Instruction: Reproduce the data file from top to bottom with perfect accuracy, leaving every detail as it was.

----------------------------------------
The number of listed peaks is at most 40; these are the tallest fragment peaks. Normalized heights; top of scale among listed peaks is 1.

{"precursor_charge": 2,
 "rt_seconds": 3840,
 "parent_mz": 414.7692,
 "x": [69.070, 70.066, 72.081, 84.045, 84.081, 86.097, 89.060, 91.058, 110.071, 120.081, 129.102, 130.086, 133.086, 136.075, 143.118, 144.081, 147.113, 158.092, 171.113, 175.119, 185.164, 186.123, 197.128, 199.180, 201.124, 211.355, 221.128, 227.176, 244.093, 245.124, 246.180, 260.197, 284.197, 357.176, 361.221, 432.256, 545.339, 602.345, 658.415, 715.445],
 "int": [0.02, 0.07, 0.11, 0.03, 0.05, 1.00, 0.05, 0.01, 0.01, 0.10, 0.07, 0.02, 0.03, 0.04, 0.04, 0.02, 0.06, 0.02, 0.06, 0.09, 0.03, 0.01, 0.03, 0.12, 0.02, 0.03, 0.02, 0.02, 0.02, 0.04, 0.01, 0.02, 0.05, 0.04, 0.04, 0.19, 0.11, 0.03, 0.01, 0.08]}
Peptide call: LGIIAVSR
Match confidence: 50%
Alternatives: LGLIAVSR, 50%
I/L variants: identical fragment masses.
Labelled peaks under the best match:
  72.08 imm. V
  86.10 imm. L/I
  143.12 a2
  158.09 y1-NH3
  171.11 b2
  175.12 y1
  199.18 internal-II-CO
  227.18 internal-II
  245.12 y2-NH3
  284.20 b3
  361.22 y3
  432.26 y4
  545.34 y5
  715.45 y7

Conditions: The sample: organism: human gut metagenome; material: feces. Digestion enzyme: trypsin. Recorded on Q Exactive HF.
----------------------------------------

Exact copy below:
The number of listed peaks is at most 40; these are the tallest fragment peaks. Normalized heights; top of scale among listed peaks is 1.

{"precursor_charge": 2,
 "rt_seconds": 3840,
 "parent_mz": 414.7692,
 "x": [69.070, 70.066, 72.081, 84.045, 84.081, 86.097, 89.060, 91.058, 110.071, 120.081, 129.102, 130.086, 133.086, 136.075, 143.118, 144.081, 147.113, 158.092, 171.113, 175.119, 185.164, 186.123, 197.128, 199.180, 201.124, 211.355, 221.128, 227.176, 244.093, 245.124, 246.180, 260.197, 284.197, 357.176, 361.221, 432.256, 545.339, 602.345, 658.415, 715.445],
 "int": [0.02, 0.07, 0.11, 0.03, 0.05, 1.00, 0.05, 0.01, 0.01, 0.10, 0.07, 0.02, 0.03, 0.04, 0.04, 0.02, 0.06, 0.02, 0.06, 0.09, 0.03, 0.01, 0.03, 0.12, 0.02, 0.03, 0.02, 0.02, 0.02, 0.04, 0.01, 0.02, 0.05, 0.04, 0.04, 0.19, 0.11, 0.03, 0.01, 0.08]}
Peptide call: LGIIAVSR
Match confidence: 50%
Alternatives: LGLIAVSR, 50%
I/L variants: identical fragment masses.
Labelled peaks under the best match:
  72.08 imm. V
  86.10 imm. L/I
  143.12 a2
  158.09 y1-NH3
  171.11 b2
  175.12 y1
  199.18 internal-II-CO
  227.18 internal-II
  245.12 y2-NH3
  284.20 b3
  361.22 y3
  432.26 y4
  545.34 y5
  715.45 y7

Conditions: The sample: organism: human gut metagenome; material: feces. Digestion enzyme: trypsin. Recorded on Q Exactive HF.